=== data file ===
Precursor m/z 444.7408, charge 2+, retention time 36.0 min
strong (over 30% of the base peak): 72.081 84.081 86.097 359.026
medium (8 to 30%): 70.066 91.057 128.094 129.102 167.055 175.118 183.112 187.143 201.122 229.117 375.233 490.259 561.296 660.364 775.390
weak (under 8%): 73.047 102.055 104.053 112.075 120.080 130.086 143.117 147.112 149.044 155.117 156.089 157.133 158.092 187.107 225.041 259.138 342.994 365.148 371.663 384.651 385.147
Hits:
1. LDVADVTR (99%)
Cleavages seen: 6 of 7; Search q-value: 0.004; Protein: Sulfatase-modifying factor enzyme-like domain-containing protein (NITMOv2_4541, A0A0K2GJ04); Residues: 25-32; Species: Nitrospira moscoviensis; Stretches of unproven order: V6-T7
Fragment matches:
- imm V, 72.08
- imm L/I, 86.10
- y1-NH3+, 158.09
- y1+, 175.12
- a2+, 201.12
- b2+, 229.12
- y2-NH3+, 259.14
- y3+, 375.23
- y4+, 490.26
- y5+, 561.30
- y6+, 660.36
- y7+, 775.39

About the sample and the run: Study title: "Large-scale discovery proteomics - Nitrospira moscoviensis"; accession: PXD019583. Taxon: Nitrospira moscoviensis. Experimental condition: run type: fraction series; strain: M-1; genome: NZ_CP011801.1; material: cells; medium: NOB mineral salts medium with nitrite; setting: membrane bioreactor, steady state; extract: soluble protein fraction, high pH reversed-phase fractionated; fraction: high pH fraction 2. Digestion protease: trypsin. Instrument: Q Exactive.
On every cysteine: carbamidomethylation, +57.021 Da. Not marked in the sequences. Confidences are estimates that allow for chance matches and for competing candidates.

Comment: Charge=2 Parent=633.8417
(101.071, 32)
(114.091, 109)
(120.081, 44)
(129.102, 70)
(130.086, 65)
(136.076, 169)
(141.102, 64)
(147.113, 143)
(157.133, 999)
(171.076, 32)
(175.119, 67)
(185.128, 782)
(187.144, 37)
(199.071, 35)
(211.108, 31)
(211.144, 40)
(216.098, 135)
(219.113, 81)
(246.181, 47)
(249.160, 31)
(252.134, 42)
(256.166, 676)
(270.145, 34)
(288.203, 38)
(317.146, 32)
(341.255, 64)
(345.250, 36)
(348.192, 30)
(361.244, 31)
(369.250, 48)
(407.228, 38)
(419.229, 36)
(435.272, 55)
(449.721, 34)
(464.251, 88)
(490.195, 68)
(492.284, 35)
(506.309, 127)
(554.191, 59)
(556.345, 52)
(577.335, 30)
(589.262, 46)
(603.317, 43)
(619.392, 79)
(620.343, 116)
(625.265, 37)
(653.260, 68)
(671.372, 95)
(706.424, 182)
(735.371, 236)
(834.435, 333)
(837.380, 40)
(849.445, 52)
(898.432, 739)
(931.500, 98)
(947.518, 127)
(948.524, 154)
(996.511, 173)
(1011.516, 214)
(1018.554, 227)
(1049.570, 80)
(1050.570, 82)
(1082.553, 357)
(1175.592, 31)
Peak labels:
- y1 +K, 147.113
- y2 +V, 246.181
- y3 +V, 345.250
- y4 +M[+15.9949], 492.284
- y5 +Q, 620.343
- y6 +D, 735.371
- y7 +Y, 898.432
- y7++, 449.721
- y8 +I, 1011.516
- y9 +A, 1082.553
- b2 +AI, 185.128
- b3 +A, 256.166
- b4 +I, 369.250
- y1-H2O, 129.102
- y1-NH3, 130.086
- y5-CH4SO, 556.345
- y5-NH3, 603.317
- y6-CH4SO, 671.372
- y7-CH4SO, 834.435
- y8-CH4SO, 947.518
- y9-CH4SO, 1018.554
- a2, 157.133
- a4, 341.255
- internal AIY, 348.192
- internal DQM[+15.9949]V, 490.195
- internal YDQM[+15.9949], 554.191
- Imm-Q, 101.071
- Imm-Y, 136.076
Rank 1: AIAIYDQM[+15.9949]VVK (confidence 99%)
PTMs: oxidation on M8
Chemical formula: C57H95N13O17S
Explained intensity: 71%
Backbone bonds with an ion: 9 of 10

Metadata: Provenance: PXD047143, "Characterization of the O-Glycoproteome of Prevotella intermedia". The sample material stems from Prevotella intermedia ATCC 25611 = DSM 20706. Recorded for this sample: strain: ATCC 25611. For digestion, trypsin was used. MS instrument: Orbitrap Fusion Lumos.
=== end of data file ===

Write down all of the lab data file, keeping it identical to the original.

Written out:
Precursor m/z 444.7408, charge 2+, retention time 36.0 min
strong (over 30% of the base peak): 72.081 84.081 86.097 359.026
medium (8 to 30%): 70.066 91.057 128.094 129.102 167.055 175.118 183.112 187.143 201.122 229.117 375.233 490.259 561.296 660.364 775.390
weak (under 8%): 73.047 102.055 104.053 112.075 120.080 130.086 143.117 147.112 149.044 155.117 156.089 157.133 158.092 187.107 225.041 259.138 342.994 365.148 371.663 384.651 385.147
Hits:
1. LDVADVTR (99%)
Cleavages seen: 6 of 7; Search q-value: 0.004; Protein: Sulfatase-modifying factor enzyme-like domain-containing protein (NITMOv2_4541, A0A0K2GJ04); Residues: 25-32; Species: Nitrospira moscoviensis; Stretches of unproven order: V6-T7
Fragment matches:
- imm V, 72.08
- imm L/I, 86.10
- y1-NH3+, 158.09
- y1+, 175.12
- a2+, 201.12
- b2+, 229.12
- y2-NH3+, 259.14
- y3+, 375.23
- y4+, 490.26
- y5+, 561.30
- y6+, 660.36
- y7+, 775.39

About the sample and the run: Study title: "Large-scale discovery proteomics - Nitrospira moscoviensis"; accession: PXD019583. Taxon: Nitrospira moscoviensis. Experimental condition: run type: fraction series; strain: M-1; genome: NZ_CP011801.1; material: cells; medium: NOB mineral salts medium with nitrite; setting: membrane bioreactor, steady state; extract: soluble protein fraction, high pH reversed-phase fractionated; fraction: high pH fraction 2. Digestion protease: trypsin. Instrument: Q Exactive.
On every cysteine: carbamidomethylation, +57.021 Da. Not marked in the sequences. Confidences are estimates that allow for chance matches and for competing candidates.

Comment: Charge=2 Parent=633.8417
(101.071, 32)
(114.091, 109)
(120.081, 44)
(129.102, 70)
(130.086, 65)
(136.076, 169)
(141.102, 64)
(147.113, 143)
(157.133, 999)
(171.076, 32)
(175.119, 67)
(185.128, 782)
(187.144, 37)
(199.071, 35)
(211.108, 31)
(211.144, 40)
(216.098, 135)
(219.113, 81)
(246.181, 47)
(249.160, 31)
(252.134, 42)
(256.166, 676)
(270.145, 34)
(288.203, 38)
(317.146, 32)
(341.255, 64)
(345.250, 36)
(348.192, 30)
(361.244, 31)
(369.250, 48)
(407.228, 38)
(419.229, 36)
(435.272, 55)
(449.721, 34)
(464.251, 88)
(490.195, 68)
(492.284, 35)
(506.309, 127)
(554.191, 59)
(556.345, 52)
(577.335, 30)
(589.262, 46)
(603.317, 43)
(619.392, 79)
(620.343, 116)
(625.265, 37)
(653.260, 68)
(671.372, 95)
(706.424, 182)
(735.371, 236)
(834.435, 333)
(837.380, 40)
(849.445, 52)
(898.432, 739)
(931.500, 98)
(947.518, 127)
(948.524, 154)
(996.511, 173)
(1011.516, 214)
(1018.554, 227)
(1049.570, 80)
(1050.570, 82)
(1082.553, 357)
(1175.592, 31)
Peak labels:
- y1 +K, 147.113
- y2 +V, 246.181
- y3 +V, 345.250
- y4 +M[+15.9949], 492.284
- y5 +Q, 620.343
- y6 +D, 735.371
- y7 +Y, 898.432
- y7++, 449.721
- y8 +I, 1011.516
- y9 +A, 1082.553
- b2 +AI, 185.128
- b3 +A, 256.166
- b4 +I, 369.250
- y1-H2O, 129.102
- y1-NH3, 130.086
- y5-CH4SO, 556.345
- y5-NH3, 603.317
- y6-CH4SO, 671.372
- y7-CH4SO, 834.435
- y8-CH4SO, 947.518
- y9-CH4SO, 1018.554
- a2, 157.133
- a4, 341.255
- internal AIY, 348.192
- internal DQM[+15.9949]V, 490.195
- internal YDQM[+15.9949], 554.191
- Imm-Q, 101.071
- Imm-Y, 136.076
Rank 1: AIAIYDQM[+15.9949]VVK (confidence 99%)
PTMs: oxidation on M8
Chemical formula: C57H95N13O17S
Explained intensity: 71%
Backbone bonds with an ion: 9 of 10

Metadata: Provenance: PXD047143, "Characterization of the O-Glycoproteome of Prevotella intermedia". The sample material stems from Prevotella intermedia ATCC 25611 = DSM 20706. Recorded for this sample: strain: ATCC 25611. For digestion, trypsin was used. MS instrument: Orbitrap Fusion Lumos.